Reaping the benefits of 3D printing

The schools that have invested in 3D printers are now reaping the benefits right across the curriculum, says Paul Croft

1.) What recent advances have been made in 3D printing within the education sector?

Over the last 12 months we’ve seen an increase in the number of people using 3D printers in education institutions and as a result the knowledge base and peer-to-peer learning has further aided adoption.  With more social proof in the form of case studies and improved exam grades confirming what people in the industry have believed for a while, the new academic year should be really exciting!

2.) We’ve seen 3D printing being used in many sectors but has it really moved forward in our schools and universities?

Whilst the progress in some schools has been slower than others, the uptake at university level has been fantastic.  The UK & Ire already have many of the worlds thought leaders in Additive Manufacturing techniques. The value that desktop 3D printers now represent, compared to a few years ago, is that they facilitate learning opportunities that aren’t available if manufacturing is outsourced.  The schools that have made the investment are reaping the benefits as the pioneers are using 3D printing technology right across the curriculum.  

What continues to excite is the engagement of primary schools  – the next generation of entrepreneurs engineers, architects, manufacturers and designers are getting access to this technology at an early age. They just view it as another tool in their collection rather than a magical box that’s incomprehensible – which some people from the older generation struggle to do!

The fact that so many industries are now using 3D printing or Additive Manufacturing dictates the education sector must embrace them and move forwards. Alternatively, the skills gap will continue to grow and we will be left behind other countries that have really gone for it.

3.) In your opinion, what skills can young learners gain from having 3D printing in the classroom?

Every educator we collaborate with has a different story of the skills that have been developed thanks to 3D printing.  The most powerful in my personal opinion isn’t the STEAM skills that are incorporated into the 3D printing and design process, rather the power to engage pupils otherwise lost to the system.  A headteacher working in a challenging school said that one pupil in particular, who refused not to swear at teaching staff, became the model pupil when given access to the Ultimaker2+ because he could see his ideas coming to life!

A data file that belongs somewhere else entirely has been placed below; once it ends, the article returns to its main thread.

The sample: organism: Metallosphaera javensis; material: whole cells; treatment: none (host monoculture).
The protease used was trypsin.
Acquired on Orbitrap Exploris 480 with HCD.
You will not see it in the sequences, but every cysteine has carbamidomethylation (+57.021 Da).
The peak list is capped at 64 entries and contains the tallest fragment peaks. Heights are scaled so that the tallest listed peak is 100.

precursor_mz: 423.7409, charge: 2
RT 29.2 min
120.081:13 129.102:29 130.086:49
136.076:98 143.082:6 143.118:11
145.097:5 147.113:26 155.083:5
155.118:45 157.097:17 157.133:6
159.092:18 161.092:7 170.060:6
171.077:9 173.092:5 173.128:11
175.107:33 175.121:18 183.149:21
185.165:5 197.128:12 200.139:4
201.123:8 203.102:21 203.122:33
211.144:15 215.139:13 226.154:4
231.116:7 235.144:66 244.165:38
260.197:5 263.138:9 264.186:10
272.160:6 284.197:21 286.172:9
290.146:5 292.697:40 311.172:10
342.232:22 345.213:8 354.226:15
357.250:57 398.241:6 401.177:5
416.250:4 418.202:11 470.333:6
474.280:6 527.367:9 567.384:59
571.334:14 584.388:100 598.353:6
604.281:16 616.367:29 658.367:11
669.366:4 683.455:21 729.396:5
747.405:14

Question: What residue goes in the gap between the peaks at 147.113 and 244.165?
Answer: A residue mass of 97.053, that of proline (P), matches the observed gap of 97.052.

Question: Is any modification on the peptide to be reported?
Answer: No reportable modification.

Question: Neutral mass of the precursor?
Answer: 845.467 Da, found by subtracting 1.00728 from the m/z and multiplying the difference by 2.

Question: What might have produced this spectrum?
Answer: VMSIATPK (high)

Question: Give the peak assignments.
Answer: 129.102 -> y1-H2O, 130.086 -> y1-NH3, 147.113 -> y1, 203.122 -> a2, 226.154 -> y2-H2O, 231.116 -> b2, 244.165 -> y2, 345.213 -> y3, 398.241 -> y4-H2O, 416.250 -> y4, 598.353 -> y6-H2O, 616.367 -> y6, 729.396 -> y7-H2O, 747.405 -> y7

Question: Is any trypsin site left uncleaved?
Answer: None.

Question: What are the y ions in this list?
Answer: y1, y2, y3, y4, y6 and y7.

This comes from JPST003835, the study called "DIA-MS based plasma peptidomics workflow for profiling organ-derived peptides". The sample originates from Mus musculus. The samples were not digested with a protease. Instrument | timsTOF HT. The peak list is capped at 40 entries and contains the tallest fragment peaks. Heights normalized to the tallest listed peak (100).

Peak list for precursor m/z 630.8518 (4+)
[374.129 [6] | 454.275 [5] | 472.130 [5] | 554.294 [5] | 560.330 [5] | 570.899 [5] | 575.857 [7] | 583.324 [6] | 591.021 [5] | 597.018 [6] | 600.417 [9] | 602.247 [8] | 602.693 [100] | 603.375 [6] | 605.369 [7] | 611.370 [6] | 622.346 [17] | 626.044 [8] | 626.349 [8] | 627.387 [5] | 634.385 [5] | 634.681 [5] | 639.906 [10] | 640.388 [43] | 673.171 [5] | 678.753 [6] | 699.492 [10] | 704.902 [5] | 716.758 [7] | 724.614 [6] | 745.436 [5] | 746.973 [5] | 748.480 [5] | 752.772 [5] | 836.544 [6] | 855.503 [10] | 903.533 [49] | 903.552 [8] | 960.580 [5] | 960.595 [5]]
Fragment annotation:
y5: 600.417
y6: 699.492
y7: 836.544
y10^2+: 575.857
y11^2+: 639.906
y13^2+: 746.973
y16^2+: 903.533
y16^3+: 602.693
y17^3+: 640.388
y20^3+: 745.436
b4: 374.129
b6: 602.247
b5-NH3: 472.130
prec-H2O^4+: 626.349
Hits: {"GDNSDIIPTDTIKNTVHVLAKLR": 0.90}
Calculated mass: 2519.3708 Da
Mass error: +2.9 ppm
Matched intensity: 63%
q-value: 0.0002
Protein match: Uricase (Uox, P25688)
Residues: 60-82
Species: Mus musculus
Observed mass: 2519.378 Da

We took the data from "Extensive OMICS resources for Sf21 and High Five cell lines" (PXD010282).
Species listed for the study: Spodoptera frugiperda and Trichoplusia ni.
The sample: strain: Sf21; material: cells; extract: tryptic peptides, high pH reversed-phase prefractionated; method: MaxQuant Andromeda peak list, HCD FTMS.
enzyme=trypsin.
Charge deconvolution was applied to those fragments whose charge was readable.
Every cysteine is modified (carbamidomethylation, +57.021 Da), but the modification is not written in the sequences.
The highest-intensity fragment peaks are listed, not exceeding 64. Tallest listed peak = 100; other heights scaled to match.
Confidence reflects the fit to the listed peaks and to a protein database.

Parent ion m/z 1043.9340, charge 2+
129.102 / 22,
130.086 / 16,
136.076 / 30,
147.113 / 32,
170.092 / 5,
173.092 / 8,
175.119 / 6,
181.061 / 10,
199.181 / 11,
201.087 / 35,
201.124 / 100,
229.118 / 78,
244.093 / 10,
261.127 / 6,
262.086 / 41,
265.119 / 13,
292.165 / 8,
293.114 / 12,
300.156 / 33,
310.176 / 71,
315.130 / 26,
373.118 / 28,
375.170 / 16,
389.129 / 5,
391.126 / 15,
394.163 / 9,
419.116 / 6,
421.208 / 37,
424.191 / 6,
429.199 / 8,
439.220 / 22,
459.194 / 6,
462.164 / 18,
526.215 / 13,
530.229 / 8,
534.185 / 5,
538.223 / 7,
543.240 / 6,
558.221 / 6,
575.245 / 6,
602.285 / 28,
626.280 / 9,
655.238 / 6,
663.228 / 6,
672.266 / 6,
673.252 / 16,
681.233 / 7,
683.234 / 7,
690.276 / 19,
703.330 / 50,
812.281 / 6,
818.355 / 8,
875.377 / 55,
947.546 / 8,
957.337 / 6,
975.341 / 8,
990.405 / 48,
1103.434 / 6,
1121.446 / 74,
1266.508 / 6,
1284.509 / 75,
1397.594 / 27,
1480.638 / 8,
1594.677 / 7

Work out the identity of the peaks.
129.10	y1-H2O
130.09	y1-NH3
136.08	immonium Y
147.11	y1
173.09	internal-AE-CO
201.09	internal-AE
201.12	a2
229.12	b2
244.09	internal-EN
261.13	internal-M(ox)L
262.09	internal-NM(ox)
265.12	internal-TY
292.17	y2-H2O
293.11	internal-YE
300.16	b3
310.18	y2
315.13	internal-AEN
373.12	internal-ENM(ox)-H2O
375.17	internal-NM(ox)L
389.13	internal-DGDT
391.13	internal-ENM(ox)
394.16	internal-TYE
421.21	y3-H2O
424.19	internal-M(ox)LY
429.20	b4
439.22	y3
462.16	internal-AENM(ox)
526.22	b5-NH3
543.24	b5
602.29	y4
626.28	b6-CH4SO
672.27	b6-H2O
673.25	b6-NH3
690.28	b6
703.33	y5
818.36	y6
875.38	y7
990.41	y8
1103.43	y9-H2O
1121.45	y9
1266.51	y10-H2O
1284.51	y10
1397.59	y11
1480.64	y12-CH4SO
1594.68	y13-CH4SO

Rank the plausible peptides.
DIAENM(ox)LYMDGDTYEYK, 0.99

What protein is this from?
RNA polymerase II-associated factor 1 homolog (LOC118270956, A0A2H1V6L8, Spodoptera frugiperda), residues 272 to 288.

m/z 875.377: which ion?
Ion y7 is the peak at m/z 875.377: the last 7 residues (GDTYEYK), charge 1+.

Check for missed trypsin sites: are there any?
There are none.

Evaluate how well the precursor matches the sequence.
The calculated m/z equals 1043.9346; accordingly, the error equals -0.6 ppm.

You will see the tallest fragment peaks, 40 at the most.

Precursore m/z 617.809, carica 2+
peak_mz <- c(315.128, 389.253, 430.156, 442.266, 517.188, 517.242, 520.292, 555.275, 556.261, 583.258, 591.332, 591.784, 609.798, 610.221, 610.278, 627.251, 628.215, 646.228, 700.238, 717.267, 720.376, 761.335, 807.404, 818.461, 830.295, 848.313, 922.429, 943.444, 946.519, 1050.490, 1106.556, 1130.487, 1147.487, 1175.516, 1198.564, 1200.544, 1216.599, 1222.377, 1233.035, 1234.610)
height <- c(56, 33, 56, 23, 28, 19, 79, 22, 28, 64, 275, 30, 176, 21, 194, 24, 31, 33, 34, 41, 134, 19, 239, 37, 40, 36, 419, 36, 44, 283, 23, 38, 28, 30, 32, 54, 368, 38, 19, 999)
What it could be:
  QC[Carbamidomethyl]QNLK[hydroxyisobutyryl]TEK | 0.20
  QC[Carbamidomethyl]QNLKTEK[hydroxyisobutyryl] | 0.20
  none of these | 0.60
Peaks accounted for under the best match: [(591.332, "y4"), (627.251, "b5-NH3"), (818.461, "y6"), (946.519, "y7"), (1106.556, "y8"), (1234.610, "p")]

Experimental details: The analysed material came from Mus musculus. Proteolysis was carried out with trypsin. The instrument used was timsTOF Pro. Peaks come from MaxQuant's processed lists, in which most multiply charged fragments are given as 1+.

In a previous article I discussed the power of developing the soft skills that every employer is looking for and the fact that understanding iterations, the design process and embracing failure are all learning outcomes that are difficult to achieve in a classroom without a 3D printer.

4.) 3D printers are generally still quite expensive, do the benefits it can bring to teaching and learning justify the costs?

Relative to other equipment in the education institutions I’m not sure it is that expensive and the fact that pupils can actually use this equipment means that tangible learning benefits are abundant.  As part of CREATE Education Project we offer a free loan scheme so teachers can see the value and map the benefits before making an investment.

Every educator we collaborate with has a different story of the skills that have been developed thanks to 3D printing

5.) Can you recommend any resources or training programmes which could help schools/universities and teachers to understand and use a 3D printer?

We have been working tirelessly since 2014 to bring together everything people need to reap the benefits of 3D Printing.  We collaborate with thousands of passionate people who believe that education is all about sharing knowledge. Check out and join our community who are always happy to help. 

6.) Will 3D printing continue to grow in education – and will these machines be a classroom staple in years to come? 

Given the pull of industry adoption and the requirement for people with relevant skills, it is inevitable.  How quickly that happens will rely on how much access and support people receive and how much best practice is shared.  Individuals who contest this point haven’t seen the amazing stuff going on in universities and witnessed the disruption across all industries. They may even end up in the same bracket as people who said PCs wouldn’t become a staple!

Paul Croft is Director of UltimakerGB and Founder of CREATE Education Project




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